Early Roots & Background

Mike Rouse HoodyMike Rouse was born in Coventry, West Midlands, in 1983 to his parents, Maxine and Michael (known as Mick). As a young child, Mike was raised in a deprived area known as Canley, which had suffered from the collapse of industry in the city and had high levels of unemployment.

“My mum had to take on various jobs. I remember she was once a cleaner at a golf club because she used to take us kids with her on a Saturday morning and we’d sit amongst the empty glasses watching kids cartoons on the TV to keep us quiet.”

Mike’s father died in 2004 from lung cancer, which had a massive impact on Mike’s life.

“My father was a lorry driver who smoked around 40 cigarettes a day, which is a habit he had since he was about 10 years old. Looking back, knowing what we know today, it seems obvious that smoking in an environment rich in diesel fumes is perhaps not the healthiest, but he had to make ends meet. He was a huge influence in my life, and though I miss him every day, I know he was very proud of the stability and security I was just starting to find as a young adult – it used to worry him a lot when I was going through periods of unemployment for instance.”

It was shortly after his father’s passing that Mike got involved in politics, first with Coventry Conservatives before moving to Redditch in 2011.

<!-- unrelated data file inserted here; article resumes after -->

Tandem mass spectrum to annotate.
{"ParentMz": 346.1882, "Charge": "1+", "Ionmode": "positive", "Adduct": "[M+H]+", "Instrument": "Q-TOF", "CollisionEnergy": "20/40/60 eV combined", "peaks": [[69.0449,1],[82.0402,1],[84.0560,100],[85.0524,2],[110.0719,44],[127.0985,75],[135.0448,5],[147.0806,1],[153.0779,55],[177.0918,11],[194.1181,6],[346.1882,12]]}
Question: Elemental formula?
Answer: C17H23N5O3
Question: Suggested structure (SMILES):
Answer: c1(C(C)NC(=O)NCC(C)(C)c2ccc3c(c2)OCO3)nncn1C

Election to Council in 2018

Mike was elected to Redditch Borough Council in May 2018, with the smallest majority possible – just one vote.

“As a campaign manager for years, I kept telling people we need to knock every door because we only need one vote to win – little did I know it would be me who gets to live out that expression in real life!”

The day of the count was a tense occasion with all eyes on the Church Hill re-count. It wasn’t until the last pile of ballots that a stray vote was found and re-assigned.

Mike has since been extremely grateful to whoever that one single voter was who decided to don their shoes and go to the polling station on that night.

“Your vote truly made a difference – just one vote swung the outcome of the election in Church Hill, taking a political career from one and giving it to another. There are few moments in politics when the reality of ‘every vote counts’ truly hits home, but it did that day.”